Cookies

We use cookies to ensure that we give you the best experience on our website. You can change your cookie settings at any time. Otherwise, we'll assume you're OK to continue.

Durham University

Institute of Medieval and Early Modern Studies (IMEMS)

Members

The list below shows Durham University research staff who are members of IMEMS. Click the member's name to see a more detailed biography and department.

We also welcome anyone from outside the University with an interest in our work to join. Membership is free of charge. You will receive invitations to our programme of events, with a weekly emails digest about what is happening in the Insitute and further afield. To join IMEMS contact: admin.imems@durham.ac.uk

Professor Richard Scholar, MA, DPhil Oxon

(email at richard.scholar@durham.ac.uk)

Research Interests

My research interests lie in French language and literature, broadly conceived, with a particular emphasis on early modern studies, comparative literature, translation and transcultural studies, word histories, and questions of critical method. 

I am the author of The Je-Ne-Sais-Quoi in Early Modern Europe: Encounters with a Certain Something (2005) and Montaigne and the Art of Free-Thinking (2010; 2017). Both books have been translated into French. Other publications include Thinking with Shakespeare: Comparative and Interdisciplinary Essays (2007), Fiction and the Frontiers of Knowledge in Europe, 15001800 (2010), and Caribbean Globalizations, 1492 to the Present Day (2015).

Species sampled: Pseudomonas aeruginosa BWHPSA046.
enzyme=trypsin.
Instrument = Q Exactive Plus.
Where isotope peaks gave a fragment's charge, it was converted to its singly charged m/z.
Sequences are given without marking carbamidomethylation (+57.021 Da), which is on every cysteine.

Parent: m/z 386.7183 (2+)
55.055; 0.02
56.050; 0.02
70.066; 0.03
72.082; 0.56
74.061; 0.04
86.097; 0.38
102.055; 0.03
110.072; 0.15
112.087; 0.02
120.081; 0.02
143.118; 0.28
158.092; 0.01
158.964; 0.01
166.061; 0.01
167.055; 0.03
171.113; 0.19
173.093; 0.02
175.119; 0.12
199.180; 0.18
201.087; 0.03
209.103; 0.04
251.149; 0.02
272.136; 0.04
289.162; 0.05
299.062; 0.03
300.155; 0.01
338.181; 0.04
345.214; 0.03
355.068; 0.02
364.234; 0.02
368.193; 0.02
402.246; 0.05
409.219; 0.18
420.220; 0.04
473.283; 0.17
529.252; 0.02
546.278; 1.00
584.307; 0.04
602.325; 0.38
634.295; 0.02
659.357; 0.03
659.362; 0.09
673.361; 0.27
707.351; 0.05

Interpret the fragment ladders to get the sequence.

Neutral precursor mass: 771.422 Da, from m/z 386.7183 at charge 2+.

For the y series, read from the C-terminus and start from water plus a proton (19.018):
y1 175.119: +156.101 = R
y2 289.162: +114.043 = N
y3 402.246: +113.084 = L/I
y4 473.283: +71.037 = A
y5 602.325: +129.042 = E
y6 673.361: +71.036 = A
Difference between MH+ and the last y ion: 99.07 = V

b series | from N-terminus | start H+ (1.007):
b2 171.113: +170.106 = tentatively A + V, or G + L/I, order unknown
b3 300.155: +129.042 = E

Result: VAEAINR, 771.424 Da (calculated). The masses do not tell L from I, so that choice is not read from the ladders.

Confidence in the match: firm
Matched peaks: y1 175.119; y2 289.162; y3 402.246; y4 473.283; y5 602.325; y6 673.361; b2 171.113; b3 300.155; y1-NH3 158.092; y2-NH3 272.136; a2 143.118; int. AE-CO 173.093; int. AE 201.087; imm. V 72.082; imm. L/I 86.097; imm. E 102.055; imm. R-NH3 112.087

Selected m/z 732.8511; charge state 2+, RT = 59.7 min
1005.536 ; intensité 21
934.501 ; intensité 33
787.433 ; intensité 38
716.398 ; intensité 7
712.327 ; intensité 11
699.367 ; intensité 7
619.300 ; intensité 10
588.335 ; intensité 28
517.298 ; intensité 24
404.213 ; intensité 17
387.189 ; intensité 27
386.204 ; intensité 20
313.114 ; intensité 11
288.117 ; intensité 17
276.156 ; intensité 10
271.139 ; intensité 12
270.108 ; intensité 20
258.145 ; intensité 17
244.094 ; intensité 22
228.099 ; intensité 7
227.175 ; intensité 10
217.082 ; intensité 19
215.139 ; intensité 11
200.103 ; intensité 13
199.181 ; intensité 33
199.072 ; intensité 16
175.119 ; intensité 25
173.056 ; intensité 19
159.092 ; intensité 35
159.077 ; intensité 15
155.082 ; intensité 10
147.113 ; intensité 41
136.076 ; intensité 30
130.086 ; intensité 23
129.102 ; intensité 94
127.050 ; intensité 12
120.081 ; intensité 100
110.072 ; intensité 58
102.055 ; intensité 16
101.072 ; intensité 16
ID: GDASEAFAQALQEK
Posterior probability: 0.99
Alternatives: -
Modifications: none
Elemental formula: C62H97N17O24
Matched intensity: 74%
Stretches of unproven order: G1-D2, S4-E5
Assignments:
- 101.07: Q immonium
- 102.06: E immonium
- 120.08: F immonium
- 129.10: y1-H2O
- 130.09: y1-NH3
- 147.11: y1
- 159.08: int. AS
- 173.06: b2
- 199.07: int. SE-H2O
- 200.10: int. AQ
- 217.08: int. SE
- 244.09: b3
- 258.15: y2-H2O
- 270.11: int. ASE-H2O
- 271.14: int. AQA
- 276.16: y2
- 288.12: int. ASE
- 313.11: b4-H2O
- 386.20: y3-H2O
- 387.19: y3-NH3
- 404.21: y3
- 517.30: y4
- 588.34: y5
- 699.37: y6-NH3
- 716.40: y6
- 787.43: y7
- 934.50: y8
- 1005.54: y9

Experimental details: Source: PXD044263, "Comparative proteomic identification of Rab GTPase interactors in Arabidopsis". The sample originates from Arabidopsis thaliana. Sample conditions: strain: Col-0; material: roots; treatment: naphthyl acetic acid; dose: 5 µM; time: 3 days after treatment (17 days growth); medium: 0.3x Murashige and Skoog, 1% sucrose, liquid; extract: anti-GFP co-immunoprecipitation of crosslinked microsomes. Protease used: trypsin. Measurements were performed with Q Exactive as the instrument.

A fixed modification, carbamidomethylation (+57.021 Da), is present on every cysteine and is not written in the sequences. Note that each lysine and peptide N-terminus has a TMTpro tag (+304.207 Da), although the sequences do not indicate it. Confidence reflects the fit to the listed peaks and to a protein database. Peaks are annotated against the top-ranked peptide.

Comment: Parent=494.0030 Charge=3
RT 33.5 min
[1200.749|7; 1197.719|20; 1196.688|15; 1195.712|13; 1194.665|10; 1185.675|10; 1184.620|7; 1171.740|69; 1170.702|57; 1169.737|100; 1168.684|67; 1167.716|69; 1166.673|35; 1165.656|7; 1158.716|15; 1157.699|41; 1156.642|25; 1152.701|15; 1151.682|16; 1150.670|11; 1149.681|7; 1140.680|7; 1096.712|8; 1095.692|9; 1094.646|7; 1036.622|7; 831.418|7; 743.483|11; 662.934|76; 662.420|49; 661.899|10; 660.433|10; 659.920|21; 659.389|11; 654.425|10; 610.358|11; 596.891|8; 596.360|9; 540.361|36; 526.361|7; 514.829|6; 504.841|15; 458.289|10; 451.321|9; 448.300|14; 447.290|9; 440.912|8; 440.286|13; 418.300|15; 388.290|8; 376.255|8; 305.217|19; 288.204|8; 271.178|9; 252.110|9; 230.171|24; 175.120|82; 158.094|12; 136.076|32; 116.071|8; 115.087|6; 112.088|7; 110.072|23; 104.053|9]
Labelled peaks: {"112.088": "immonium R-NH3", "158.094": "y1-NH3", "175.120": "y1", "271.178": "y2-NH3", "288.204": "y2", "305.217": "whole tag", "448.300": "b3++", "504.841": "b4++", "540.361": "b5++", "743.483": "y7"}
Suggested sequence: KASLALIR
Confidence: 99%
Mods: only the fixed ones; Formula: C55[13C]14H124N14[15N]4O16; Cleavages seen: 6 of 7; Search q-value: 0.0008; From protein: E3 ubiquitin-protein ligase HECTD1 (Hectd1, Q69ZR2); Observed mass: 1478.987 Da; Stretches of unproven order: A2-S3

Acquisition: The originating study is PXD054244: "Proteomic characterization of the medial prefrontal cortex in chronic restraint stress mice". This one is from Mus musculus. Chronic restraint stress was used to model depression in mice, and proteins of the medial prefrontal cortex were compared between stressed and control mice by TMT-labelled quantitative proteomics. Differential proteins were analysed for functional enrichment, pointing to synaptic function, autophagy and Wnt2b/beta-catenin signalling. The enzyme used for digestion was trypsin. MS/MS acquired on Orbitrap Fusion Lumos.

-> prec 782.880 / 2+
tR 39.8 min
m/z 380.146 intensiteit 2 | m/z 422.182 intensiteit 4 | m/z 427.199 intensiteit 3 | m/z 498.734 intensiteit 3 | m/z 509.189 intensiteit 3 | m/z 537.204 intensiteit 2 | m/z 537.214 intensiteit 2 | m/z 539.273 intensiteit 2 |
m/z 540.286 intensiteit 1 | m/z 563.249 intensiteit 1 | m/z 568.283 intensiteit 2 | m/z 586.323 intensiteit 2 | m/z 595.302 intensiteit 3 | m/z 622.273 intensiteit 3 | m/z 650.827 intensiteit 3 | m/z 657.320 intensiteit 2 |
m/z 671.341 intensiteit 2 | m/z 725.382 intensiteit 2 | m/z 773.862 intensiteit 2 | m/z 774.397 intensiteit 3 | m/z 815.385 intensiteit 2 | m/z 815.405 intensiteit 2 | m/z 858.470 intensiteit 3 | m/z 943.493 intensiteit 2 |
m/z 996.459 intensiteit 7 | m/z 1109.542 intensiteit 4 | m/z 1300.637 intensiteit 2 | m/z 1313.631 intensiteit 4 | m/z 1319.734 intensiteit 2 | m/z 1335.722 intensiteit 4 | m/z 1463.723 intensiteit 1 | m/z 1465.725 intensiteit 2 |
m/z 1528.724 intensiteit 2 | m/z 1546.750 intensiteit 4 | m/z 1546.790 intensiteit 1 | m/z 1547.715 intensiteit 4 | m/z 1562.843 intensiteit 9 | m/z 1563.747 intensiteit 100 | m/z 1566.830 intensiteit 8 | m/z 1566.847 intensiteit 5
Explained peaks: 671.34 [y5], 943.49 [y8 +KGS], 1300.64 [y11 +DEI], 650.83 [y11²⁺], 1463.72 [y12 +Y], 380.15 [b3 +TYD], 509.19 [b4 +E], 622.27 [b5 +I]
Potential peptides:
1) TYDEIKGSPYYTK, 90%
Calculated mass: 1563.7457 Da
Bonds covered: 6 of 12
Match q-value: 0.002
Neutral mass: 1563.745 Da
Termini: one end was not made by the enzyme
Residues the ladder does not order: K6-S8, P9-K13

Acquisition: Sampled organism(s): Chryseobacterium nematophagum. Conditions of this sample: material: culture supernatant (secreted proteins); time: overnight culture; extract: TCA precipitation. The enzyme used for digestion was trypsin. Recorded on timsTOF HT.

Current Research

At the heart of my current research are two projects. 

The first examines the uses of untranslated French words in English and asks what these words reveal about the fertile but fraught relationship that England and France have long shared and that now entangles English- and French-speaking cultures all over the world. Émigrés: French Words That Turned English is forthcoming from Princeton University Press in August 2020. 

The second project brings into dialogue translations and reworkings of Thomas More’s Utopia from across the early modern world. The book arising from the project, The Inventions of Utopia, is a comparative study of the utopian tradition that emerged in the century following publication of Thomas More’s Utopia in Latin in 1516. I show how the style of Utopia established More’s text as a laboratory of ongoing literary invention.

Both of these pieces of individual research are related to the ongoing work of broader collaborative projects in which I am involved. I co-direct an international research group, Early Modern Keywords, whose aim is to compile a new vocabulary of early modern European culture and society in a multilingual and interdisciplinary perspective. I am also an active member of Storming Utopia. The project has so far seen an intergenerational group performing an ‘tempestuous experiment in practical utopianism’ in several ways: making a new piece of theatre that draws on More’s Utopia, Shakespeare’s Tempest, and Montaigne’s essay ‘On Cannibals’; performing the show in Oxford and Venice; and running events enabling members of the public to engage in the questions of research and creative practice that lie at the heart of the project. I previously directed a major collaborative project exploring evolutions of Caribbean cultural identity in the long age of globalization.

International Collaborations

Co-director of Early Modern Keywords with Ita Mac Carthy (Durham). This international research project aims to do for early European modernity what Raymond Williams did for British modernity in Keywords (1976). Our work, unlike his, involves taking a multilingual approach and reflecting on questions of method. The project thus offers a unique interdisciplinary interface for language-based research in intellectual, cultural, and social history, the history of art, linguistic and literary studies, and politics. Having published Renaissance Keywords, ed. Ita Mac Carthy (Legenda, 2013), we have held meetings at the University of Oxford (2014) and the Fondazione Cini in Venice (2016 and 2018).